Joseph Fossett was a son of Mary Hemings Bell (daughter of Elizabeth Hemings). Bell lived in Charlottesville as a free person after Jefferson sold her to her white common-law husband, though he refused to allow Bell to purchase her oldest children, Joseph and Betsy; they remained enslaved at Monticello. Jefferson deemed Joseph Fossett a particularly efficient nail-maker and an effective house servant and had him trained as a blacksmith at age 16. As head blacksmith during Jefferson’s retirement, Joseph Fossett worked at an anvil in the blacksmith’s shop.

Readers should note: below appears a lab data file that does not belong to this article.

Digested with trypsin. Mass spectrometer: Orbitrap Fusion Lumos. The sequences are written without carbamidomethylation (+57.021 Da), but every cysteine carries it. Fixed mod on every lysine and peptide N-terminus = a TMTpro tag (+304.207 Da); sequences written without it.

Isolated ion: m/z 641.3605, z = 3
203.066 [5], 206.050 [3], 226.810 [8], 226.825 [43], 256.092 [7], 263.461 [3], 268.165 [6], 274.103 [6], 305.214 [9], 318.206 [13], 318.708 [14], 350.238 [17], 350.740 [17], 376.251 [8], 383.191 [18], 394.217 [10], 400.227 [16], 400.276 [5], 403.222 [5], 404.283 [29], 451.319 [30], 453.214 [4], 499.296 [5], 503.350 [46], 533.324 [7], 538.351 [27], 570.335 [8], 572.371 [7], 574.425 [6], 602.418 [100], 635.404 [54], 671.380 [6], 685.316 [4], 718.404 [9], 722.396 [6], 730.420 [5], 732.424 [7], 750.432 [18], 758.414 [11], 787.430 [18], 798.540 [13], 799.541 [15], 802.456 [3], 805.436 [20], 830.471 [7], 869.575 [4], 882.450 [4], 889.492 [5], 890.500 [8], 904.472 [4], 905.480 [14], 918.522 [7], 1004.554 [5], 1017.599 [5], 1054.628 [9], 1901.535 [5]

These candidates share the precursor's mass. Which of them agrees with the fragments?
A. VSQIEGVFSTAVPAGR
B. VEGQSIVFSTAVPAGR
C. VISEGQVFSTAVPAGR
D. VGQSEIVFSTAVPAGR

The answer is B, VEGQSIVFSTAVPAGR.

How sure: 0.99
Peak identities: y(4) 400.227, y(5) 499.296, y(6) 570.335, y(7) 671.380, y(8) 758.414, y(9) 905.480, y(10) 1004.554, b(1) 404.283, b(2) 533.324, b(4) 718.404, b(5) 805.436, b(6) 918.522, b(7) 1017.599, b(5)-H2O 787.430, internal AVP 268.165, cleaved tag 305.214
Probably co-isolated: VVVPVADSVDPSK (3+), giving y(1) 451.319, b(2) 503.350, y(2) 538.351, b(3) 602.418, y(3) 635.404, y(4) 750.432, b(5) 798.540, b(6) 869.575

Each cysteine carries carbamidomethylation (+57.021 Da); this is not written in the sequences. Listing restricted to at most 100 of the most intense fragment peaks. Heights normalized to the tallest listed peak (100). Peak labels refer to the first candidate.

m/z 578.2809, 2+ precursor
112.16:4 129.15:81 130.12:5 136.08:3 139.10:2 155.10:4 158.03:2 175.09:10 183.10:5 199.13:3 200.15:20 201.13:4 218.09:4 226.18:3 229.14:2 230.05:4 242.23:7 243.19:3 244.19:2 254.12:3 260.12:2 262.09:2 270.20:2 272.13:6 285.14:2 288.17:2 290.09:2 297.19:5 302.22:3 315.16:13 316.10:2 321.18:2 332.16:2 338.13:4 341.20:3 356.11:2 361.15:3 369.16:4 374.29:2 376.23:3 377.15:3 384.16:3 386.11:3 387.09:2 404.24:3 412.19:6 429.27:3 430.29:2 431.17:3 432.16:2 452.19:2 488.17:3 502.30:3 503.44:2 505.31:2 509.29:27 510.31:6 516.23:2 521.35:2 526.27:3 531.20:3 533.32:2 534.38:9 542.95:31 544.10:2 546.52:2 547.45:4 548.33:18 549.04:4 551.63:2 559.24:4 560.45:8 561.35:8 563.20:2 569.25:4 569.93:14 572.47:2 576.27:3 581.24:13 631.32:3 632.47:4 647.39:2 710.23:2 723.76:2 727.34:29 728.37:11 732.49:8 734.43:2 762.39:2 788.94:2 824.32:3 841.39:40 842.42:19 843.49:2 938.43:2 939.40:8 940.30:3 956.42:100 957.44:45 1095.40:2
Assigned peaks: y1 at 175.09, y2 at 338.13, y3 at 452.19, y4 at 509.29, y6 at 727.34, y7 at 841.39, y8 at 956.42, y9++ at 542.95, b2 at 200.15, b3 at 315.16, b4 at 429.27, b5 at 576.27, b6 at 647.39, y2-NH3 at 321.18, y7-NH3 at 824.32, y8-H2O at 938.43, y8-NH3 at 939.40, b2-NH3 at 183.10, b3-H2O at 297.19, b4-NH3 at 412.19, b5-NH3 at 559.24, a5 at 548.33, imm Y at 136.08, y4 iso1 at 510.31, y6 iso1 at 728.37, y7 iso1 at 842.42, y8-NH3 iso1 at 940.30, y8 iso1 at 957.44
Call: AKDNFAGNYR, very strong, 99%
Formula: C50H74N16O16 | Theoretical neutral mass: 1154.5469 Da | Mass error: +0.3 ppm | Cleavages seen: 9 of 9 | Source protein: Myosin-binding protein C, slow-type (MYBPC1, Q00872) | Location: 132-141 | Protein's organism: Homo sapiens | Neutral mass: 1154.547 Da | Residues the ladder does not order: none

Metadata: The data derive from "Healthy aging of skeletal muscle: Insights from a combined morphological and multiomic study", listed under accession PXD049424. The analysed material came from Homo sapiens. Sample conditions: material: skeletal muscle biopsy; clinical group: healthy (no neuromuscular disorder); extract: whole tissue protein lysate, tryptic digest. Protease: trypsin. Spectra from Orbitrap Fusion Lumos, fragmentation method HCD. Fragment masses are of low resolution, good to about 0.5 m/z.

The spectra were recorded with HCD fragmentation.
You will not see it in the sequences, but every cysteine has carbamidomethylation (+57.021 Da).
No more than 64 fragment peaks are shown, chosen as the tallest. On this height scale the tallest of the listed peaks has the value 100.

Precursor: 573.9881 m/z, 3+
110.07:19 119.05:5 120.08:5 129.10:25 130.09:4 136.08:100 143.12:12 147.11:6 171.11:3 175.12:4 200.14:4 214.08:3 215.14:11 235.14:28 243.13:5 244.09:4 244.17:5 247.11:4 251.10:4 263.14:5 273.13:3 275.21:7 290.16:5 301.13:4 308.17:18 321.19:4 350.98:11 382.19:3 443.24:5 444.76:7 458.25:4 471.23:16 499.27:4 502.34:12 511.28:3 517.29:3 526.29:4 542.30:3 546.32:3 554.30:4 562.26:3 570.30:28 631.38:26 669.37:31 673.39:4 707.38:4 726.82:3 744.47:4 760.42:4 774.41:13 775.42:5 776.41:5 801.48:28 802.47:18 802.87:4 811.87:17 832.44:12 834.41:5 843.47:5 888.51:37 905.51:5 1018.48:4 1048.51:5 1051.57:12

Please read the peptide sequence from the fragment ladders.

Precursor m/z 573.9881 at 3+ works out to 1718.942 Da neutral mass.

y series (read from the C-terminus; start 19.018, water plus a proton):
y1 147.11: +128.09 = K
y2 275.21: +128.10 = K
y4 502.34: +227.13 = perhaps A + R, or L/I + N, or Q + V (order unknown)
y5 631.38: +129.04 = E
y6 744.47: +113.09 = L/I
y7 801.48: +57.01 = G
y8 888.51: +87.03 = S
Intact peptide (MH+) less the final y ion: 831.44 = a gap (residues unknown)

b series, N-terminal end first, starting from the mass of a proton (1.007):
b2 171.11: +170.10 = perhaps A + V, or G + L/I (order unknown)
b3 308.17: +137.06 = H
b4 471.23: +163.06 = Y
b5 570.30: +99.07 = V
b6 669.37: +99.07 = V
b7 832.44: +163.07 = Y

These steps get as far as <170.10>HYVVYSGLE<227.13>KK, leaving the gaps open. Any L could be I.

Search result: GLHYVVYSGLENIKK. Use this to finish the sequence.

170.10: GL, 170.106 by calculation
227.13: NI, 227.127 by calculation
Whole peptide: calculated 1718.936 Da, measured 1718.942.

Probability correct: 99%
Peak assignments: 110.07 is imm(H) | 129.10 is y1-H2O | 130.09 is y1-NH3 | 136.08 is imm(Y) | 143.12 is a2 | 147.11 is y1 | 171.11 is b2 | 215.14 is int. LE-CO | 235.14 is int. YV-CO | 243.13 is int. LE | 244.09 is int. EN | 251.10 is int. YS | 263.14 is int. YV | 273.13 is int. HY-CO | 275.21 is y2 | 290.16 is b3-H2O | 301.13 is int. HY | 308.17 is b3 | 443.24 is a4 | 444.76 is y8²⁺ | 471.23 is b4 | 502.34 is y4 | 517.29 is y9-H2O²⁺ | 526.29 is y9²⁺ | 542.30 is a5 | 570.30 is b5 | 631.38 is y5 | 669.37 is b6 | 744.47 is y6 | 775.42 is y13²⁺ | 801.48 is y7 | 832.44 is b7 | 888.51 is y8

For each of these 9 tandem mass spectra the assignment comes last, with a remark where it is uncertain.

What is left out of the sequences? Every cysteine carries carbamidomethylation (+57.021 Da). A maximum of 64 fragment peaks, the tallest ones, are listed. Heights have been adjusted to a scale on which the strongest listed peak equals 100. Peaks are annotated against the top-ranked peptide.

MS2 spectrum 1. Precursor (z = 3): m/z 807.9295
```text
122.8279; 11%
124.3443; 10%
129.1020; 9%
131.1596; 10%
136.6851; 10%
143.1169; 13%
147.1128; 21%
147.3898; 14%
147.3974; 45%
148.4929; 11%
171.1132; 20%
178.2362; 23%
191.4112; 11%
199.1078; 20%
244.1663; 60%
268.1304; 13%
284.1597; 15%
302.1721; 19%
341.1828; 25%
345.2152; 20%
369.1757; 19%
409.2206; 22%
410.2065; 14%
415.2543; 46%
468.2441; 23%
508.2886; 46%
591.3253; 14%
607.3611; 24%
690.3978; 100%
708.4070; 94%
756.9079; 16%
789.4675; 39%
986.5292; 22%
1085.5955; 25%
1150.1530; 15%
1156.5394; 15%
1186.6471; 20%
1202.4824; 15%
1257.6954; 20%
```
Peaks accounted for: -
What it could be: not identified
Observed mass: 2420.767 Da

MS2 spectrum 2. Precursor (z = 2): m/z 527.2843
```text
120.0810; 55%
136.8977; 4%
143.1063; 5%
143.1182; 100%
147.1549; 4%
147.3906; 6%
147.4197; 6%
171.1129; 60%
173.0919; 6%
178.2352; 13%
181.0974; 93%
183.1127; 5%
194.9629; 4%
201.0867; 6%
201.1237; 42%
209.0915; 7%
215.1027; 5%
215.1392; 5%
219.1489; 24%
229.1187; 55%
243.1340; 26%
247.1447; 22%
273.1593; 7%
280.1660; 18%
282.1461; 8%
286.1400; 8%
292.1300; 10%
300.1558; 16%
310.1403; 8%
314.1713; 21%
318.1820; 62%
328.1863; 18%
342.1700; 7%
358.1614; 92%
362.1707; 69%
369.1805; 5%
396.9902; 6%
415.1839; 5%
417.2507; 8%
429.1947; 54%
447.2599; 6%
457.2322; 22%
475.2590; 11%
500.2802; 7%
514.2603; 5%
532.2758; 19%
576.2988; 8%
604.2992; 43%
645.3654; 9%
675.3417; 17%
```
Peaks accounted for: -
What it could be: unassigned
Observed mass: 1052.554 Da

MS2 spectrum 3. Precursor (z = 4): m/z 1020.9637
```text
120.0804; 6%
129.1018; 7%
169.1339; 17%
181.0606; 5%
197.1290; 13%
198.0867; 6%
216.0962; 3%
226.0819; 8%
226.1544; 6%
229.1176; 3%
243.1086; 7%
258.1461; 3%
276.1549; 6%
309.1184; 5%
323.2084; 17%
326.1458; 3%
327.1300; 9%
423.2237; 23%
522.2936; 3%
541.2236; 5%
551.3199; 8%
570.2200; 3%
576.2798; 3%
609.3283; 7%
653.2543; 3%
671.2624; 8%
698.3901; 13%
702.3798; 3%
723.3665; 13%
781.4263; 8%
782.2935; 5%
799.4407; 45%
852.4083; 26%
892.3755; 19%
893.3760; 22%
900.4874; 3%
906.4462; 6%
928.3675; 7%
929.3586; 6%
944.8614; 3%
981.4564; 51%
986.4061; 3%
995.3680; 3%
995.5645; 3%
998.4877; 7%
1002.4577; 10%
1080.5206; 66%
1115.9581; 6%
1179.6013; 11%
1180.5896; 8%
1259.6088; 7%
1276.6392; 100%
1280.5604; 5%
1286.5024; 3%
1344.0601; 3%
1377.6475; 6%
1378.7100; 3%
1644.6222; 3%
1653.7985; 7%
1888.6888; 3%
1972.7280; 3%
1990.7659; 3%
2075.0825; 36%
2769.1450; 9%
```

During Jefferson’s presidency, Fossett’s wife, Edith Hern Fossett, was taken to Washington to be trained in the art of French cuisine. Three of the Fossetts’ ten children were born in the White House. In 1806, Jefferson sent an agent to recapture Joseph Fossett who left Monticello without Jefferson’s permission. Jefferson failed to realize Fossett was running to his wife in Washington. When Jefferson retired, the Fossetts were made head chef and head blacksmith at Monticello. Jefferson freed Joseph Fossett in his will, one of only five men to be freed in the will. Jefferson did not free Edith Fossett or their children, and the family was separated and sold at auction by Jefferson’s heirs.